I have been using jshint in my node projects lately. Jshint is a linting tool based on JSLint by Douglas Crockford, the ghost whisperer of javascript and author of JavaScript: The Good Parts. I prefer JSHint as it is a little more configurable and I can fine tune it to what I care about.

One thing I care about is trailing whitespace. For whatever reason, I don’t want trailing whitespace in my files. I blame this afliction on Terry Hughes. Also surprisingly enough this is the most common JSHint failure that gets me.

One thing that Terry does in Visual Studio is enable visual whitespace so you can see all the nasty mixed tabs/spaces and trailing garbage. I am using Sublime Text 2 as my main editor at the moment, so I went spelunking to figure out how to enable visual whitespace in it.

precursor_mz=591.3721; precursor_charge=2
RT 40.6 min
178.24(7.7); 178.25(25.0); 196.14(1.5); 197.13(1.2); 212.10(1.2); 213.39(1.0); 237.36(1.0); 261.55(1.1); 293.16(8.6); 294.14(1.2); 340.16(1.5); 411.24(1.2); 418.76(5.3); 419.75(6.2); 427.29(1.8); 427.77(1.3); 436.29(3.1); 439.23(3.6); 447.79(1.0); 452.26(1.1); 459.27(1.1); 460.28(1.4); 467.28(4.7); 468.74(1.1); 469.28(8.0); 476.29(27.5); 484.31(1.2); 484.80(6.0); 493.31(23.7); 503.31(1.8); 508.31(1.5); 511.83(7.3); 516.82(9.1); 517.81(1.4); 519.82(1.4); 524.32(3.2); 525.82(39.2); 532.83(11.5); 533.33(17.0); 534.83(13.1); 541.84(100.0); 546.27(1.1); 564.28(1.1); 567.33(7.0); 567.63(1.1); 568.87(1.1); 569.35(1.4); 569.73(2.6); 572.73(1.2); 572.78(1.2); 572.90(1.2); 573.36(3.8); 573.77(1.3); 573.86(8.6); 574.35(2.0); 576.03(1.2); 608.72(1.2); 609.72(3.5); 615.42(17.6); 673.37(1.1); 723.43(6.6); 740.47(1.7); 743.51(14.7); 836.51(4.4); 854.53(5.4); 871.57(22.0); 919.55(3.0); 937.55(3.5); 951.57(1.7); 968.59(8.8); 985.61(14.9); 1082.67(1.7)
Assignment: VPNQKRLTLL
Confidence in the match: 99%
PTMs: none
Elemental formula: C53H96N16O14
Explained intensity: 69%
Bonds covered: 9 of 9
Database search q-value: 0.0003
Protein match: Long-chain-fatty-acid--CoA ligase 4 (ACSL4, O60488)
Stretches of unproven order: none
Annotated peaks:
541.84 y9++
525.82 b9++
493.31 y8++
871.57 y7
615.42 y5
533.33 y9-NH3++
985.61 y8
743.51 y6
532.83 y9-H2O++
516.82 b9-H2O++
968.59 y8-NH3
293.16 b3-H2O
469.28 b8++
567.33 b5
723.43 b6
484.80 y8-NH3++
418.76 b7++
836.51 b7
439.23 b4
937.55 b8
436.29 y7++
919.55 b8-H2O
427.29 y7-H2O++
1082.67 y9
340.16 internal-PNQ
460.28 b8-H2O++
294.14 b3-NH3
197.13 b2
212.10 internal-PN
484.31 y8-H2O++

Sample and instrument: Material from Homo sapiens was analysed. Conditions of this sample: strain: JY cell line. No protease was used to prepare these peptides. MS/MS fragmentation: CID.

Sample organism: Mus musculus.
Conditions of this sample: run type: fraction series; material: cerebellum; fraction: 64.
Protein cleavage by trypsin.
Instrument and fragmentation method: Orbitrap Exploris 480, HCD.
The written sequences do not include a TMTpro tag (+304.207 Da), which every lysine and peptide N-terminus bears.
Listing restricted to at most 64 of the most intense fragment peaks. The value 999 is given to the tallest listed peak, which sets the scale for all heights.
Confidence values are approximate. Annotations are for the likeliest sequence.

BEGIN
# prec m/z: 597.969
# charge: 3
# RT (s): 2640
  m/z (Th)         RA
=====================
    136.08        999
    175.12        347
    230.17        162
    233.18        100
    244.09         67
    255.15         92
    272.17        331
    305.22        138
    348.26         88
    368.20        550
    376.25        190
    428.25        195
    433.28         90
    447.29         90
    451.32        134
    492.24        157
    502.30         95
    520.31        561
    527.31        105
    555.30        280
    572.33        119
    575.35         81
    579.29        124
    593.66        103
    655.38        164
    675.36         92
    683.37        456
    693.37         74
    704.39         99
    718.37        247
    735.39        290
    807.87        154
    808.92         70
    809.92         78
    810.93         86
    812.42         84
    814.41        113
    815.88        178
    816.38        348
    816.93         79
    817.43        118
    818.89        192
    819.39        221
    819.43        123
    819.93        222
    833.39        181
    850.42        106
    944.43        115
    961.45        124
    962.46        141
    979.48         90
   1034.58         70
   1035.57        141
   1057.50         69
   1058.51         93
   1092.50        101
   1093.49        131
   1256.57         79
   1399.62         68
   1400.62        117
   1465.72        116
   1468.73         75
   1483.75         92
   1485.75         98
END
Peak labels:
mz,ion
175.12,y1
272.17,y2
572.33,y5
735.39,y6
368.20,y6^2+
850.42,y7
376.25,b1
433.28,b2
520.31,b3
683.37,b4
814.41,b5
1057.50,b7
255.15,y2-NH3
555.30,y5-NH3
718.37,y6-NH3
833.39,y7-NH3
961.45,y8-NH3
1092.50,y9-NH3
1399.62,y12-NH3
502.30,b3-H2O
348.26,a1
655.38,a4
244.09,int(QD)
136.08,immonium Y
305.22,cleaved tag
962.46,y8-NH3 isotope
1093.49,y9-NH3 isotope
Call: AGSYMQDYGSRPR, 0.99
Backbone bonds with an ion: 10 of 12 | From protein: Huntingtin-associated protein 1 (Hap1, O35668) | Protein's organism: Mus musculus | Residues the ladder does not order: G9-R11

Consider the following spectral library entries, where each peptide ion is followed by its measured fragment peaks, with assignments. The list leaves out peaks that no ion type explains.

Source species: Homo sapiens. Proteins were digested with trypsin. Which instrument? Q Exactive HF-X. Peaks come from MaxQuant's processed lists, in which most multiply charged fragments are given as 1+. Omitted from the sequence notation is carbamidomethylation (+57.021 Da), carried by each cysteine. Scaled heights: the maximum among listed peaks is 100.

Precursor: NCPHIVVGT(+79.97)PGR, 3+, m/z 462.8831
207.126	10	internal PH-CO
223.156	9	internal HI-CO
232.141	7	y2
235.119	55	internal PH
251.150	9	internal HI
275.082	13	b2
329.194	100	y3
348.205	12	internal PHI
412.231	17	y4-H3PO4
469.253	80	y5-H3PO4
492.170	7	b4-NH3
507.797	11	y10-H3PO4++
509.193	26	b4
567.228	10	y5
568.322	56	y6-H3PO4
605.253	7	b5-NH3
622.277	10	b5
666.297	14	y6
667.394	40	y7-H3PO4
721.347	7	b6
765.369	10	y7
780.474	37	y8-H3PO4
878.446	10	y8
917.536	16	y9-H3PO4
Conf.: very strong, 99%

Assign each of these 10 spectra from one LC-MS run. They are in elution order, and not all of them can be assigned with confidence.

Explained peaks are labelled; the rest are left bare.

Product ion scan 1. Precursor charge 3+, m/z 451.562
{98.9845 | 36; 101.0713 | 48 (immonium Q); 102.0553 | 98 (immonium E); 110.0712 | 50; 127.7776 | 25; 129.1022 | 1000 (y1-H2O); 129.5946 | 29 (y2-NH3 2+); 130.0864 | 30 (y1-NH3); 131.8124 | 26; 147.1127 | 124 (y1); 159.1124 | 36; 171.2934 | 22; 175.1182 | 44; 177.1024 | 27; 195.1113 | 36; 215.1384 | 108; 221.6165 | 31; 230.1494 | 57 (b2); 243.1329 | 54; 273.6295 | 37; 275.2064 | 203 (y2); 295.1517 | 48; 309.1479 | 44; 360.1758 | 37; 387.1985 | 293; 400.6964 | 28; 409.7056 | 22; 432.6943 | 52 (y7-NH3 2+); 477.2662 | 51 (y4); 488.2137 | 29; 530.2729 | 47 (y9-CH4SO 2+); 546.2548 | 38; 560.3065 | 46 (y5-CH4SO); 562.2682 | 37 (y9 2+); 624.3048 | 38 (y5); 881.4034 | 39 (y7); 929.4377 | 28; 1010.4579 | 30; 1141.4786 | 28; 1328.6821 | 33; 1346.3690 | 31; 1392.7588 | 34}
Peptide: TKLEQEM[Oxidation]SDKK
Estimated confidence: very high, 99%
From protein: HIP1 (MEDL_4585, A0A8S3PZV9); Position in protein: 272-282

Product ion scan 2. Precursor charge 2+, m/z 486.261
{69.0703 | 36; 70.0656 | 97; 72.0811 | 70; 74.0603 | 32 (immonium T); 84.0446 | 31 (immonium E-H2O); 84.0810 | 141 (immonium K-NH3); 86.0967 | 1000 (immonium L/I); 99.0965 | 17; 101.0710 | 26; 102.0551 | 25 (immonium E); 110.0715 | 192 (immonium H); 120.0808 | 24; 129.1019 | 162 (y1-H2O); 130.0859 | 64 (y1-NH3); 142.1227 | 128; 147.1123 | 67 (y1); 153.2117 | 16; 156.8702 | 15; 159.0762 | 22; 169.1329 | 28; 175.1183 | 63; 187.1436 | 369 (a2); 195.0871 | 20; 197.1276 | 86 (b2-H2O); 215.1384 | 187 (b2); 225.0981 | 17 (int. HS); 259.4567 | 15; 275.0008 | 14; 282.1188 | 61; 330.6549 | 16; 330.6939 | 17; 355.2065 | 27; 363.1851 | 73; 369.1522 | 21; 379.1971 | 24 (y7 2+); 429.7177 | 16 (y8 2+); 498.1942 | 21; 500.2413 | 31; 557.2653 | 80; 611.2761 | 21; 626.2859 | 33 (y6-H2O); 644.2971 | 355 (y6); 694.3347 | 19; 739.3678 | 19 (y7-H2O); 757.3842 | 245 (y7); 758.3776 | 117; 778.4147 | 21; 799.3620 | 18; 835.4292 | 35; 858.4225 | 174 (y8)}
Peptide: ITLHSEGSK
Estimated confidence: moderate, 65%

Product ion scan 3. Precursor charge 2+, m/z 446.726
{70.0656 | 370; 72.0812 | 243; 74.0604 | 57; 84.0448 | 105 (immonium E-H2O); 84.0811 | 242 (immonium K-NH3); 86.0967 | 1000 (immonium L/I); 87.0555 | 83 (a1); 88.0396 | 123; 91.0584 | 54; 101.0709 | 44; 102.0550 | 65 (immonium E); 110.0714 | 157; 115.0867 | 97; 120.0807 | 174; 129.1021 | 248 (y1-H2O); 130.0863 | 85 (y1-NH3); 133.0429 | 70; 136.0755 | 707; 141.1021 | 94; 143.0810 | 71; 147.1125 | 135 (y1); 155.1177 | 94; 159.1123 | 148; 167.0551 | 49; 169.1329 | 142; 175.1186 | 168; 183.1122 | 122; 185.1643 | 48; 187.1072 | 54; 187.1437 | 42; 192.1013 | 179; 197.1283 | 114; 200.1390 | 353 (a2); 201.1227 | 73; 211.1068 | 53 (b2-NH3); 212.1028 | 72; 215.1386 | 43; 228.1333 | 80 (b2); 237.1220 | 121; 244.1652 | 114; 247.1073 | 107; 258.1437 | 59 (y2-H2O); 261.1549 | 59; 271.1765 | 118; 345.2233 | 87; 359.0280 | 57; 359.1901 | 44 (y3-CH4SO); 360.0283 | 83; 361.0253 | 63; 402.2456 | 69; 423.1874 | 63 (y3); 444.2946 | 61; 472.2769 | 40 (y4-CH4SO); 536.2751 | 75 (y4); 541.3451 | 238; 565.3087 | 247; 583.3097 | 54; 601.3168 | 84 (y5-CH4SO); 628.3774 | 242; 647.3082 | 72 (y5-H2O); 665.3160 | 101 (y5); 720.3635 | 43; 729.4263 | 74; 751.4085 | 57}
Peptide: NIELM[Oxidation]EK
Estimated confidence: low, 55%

It turns out to be pretty easy. From the Sublime Text 2 menu, select Preferences> Default - User.


Then add this setting:

    "draw_white_space": "all",
    "tab_size": 4,
    "translate_tabs_to_spaces": true

The first setting will make whitespace visible at all times. The next two I threw in as a nice suggestion, they will convert tabs to four spaces if you are into that kind of thing. I apparently am also a jerk who will automate cleaning up after you if you don’t care about whitespace. Just this morning I added a plugin to convert tabs to spaces when I save a document. So if I open a file full of horrible tabs, all I have to do is save and it fixed.

Adding the plugin was pretty easy, just select Sublime Text 2 > Preferences > Browse Packages.


Then create a new directory, I called mine “johnson” to avoid conflicts, and create a python script file named tabs_to_spaces.py and add this code to it.

import sublime, sublime_plugin

class ConvertTabsToSpaces(sublime_plugin.EventListener):
    def on_pre_save(self, view):
        edit = view.begin_edit()
        view.run_command('expand_tabs', {"set_translate_tabs": True})

Happy anal text formatting to you!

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17 May 2013